Figure \(\PageIndex{3}\): Flame structures formed where turbidites were deposited over shaley layers in the Cretaceous Pigeon Point Formation. (© 2003 Dawn Y. Sumner)

    For a quick refresh, flame structures are deformation in soft sediments that form in unconsolidated sediments that are usually saturated with water. When an overlying bed becomes too heavy, it forces the bed below it to push up though the overlying bed, creating a rounded wavy pattern that resembles flames.


    Figure \(\PageIndex{4}\): These turbidites show faint current ripple cross laminations (black arrow), flame structures (green arrow), planar laminations (red arrow), and possible contorted ripple laminae (white arrow). Photo taken in the Cretaceous Pigeon Point Formation (© 2003 Dawn Y. Sumner)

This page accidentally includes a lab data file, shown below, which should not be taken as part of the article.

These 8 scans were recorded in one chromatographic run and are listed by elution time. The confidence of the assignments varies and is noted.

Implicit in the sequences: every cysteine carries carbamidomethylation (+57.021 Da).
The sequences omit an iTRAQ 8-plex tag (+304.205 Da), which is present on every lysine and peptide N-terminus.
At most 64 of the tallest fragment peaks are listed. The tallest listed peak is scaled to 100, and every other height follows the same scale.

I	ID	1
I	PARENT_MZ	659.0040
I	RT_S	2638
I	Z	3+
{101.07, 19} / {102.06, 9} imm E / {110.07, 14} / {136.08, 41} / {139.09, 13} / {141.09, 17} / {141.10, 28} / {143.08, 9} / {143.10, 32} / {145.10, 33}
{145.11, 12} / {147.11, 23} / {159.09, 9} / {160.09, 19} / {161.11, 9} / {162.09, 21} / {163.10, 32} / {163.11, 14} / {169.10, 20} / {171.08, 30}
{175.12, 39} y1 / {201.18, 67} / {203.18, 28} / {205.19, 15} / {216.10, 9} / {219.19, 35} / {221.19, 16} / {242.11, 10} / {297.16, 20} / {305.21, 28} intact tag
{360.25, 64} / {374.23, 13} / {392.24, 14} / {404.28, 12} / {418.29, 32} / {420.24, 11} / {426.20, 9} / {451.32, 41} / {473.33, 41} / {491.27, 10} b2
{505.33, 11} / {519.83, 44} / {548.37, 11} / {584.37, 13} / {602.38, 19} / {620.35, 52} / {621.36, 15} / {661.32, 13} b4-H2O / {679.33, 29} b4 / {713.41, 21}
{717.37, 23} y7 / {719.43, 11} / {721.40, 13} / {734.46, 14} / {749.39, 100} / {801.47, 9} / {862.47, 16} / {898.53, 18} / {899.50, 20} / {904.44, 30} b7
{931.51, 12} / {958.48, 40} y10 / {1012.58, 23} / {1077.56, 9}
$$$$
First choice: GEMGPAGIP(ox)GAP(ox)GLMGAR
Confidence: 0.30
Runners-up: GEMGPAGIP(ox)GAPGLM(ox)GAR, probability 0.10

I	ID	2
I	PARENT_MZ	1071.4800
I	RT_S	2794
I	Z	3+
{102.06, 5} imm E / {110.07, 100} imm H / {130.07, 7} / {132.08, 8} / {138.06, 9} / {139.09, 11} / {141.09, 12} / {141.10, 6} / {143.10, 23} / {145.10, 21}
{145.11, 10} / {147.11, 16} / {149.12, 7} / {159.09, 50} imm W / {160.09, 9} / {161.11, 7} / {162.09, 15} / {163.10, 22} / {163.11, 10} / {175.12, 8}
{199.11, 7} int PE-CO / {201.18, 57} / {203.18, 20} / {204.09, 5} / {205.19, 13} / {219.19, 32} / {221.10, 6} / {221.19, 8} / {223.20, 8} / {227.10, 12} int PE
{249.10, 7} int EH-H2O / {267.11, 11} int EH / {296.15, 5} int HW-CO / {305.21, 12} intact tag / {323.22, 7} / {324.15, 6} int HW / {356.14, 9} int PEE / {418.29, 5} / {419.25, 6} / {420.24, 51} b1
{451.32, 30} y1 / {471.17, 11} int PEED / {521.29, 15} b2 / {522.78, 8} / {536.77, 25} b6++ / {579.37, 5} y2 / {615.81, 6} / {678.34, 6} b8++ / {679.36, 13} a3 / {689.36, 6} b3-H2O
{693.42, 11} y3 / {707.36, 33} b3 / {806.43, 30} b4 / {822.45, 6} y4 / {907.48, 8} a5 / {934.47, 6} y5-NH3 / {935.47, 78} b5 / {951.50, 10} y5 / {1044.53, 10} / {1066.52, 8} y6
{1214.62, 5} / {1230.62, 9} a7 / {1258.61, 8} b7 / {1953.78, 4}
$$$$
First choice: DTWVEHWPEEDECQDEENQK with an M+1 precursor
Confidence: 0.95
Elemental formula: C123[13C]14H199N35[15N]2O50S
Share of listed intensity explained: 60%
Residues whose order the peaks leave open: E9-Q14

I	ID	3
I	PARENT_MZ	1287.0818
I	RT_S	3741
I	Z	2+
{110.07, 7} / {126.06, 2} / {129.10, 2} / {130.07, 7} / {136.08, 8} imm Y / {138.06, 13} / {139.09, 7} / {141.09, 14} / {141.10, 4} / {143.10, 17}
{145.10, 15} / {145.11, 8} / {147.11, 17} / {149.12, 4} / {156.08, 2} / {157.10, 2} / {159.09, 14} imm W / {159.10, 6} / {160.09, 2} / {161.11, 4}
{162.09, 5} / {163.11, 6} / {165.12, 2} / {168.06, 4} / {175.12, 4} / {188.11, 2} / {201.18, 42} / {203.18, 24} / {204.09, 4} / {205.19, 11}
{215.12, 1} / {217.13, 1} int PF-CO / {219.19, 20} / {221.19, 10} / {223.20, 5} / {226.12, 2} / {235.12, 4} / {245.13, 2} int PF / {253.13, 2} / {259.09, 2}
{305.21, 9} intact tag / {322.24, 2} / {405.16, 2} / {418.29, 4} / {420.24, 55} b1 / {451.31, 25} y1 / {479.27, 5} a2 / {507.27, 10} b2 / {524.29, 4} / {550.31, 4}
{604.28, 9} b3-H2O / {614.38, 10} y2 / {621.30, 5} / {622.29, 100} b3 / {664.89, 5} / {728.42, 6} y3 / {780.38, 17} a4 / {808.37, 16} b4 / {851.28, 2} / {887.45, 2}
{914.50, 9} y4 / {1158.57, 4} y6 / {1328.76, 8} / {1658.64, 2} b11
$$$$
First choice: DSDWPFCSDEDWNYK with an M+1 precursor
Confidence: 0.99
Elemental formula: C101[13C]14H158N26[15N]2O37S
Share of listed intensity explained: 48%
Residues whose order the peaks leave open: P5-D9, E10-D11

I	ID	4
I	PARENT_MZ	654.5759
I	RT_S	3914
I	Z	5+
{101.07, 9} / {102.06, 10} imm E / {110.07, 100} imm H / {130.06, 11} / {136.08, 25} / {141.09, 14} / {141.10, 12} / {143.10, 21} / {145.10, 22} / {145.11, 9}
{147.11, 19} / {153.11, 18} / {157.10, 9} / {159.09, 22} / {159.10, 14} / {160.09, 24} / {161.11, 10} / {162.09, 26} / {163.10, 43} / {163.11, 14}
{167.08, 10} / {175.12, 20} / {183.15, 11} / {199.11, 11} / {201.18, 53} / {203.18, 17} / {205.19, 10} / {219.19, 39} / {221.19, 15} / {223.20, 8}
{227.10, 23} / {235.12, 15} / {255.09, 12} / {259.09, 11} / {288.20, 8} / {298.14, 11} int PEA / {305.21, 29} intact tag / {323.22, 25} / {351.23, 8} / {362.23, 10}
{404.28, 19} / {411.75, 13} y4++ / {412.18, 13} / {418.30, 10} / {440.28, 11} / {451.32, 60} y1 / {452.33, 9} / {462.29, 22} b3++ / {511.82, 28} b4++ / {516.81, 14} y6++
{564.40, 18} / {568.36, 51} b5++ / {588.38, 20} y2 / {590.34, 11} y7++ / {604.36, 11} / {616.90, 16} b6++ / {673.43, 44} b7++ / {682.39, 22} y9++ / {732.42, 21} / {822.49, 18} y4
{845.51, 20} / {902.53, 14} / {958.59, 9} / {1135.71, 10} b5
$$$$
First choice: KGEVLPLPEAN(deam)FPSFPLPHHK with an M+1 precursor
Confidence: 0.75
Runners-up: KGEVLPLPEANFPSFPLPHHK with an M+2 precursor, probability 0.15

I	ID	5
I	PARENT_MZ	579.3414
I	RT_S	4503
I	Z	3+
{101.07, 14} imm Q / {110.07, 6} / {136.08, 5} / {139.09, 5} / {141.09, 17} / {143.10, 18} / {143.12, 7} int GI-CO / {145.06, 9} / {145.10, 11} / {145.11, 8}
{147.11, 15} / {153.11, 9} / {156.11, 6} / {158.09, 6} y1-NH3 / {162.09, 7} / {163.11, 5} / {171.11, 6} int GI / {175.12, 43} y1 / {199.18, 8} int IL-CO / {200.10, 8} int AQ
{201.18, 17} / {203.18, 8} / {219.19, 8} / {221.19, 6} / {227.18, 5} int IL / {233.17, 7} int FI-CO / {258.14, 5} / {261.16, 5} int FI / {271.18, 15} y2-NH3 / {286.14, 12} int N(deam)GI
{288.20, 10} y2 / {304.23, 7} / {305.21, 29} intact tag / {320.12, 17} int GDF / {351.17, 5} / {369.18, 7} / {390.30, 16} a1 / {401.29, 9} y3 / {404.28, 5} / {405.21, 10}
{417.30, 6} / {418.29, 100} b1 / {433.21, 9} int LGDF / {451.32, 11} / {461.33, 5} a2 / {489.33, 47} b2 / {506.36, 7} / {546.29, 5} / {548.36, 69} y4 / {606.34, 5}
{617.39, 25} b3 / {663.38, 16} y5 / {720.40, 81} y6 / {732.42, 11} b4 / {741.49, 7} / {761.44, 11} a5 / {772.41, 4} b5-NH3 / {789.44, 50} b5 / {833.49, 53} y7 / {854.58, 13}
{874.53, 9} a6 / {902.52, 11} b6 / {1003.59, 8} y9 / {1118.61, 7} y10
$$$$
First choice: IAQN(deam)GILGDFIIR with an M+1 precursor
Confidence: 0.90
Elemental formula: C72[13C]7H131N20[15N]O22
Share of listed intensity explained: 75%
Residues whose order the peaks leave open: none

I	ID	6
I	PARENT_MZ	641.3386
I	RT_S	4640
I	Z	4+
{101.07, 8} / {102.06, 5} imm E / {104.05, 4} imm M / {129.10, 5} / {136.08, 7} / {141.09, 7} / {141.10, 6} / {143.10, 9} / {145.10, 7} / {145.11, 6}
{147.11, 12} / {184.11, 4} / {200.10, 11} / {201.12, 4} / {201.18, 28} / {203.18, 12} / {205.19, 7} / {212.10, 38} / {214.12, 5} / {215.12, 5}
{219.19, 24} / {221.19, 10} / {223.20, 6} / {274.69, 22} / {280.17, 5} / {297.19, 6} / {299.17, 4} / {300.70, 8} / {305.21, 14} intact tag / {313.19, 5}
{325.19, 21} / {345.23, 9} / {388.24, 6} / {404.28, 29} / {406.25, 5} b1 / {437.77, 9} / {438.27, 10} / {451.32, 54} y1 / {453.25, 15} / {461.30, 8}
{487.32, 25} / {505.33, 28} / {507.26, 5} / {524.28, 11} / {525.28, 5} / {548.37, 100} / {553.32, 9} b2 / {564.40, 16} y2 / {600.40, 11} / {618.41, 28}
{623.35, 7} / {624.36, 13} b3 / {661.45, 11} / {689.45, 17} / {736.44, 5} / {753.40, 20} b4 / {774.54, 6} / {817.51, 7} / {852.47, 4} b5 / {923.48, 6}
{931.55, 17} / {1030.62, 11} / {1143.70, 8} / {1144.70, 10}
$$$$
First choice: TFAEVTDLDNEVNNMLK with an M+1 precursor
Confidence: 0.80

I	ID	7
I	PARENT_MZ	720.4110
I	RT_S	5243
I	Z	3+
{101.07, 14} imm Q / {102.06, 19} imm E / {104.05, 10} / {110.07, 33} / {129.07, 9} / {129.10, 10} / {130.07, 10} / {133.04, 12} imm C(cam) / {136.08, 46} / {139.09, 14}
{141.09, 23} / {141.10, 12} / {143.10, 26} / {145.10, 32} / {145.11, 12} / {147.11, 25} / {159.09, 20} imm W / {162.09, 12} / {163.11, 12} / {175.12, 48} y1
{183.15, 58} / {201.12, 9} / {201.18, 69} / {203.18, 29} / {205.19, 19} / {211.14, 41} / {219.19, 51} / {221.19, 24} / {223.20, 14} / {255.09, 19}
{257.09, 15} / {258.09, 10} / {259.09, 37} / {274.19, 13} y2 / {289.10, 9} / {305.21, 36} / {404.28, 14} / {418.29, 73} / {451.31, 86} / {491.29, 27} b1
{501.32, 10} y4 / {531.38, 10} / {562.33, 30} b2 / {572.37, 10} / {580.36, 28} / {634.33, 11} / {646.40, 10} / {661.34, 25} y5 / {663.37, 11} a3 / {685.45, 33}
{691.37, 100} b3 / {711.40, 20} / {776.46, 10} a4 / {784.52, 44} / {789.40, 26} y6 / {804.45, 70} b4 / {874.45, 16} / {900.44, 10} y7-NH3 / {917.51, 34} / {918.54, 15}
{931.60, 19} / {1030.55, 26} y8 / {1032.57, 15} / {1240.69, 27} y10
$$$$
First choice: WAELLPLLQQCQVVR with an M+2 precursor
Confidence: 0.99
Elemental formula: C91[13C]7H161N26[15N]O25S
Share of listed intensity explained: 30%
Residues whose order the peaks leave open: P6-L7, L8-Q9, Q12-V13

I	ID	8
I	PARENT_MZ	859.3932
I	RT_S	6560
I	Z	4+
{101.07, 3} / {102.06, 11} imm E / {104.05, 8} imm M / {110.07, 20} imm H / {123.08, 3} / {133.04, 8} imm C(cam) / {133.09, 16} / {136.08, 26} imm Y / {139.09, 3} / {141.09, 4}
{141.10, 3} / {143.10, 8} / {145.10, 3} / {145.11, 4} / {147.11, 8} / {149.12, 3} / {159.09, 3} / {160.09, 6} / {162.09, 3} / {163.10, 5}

Figure \(\PageIndex{5}\): Cretaceous Sole Marks in Cache Creek, CA. Black arrow indicates direction of paleocurrent (© 2001 Dawn Y. Sumner)


    Figure \(\PageIndex{6}\): Coarse sand to pebble cross stratification filling a submarine channel fan in the Cretaceous Pigeon Point Formation. The pitted weathering (black arrow) is due to differential cementation and reflects diagenetic processes rather than depositional processes. 

    As the turbidite facies is a very high energy environment, there is usually few fossils or biotubation activity. However, there is generally some degree of bioturbation in Bouma e, though this is not a defining characteristic of turbidite facies.

    Typical Vertical Sequence of Facies Representing This Environment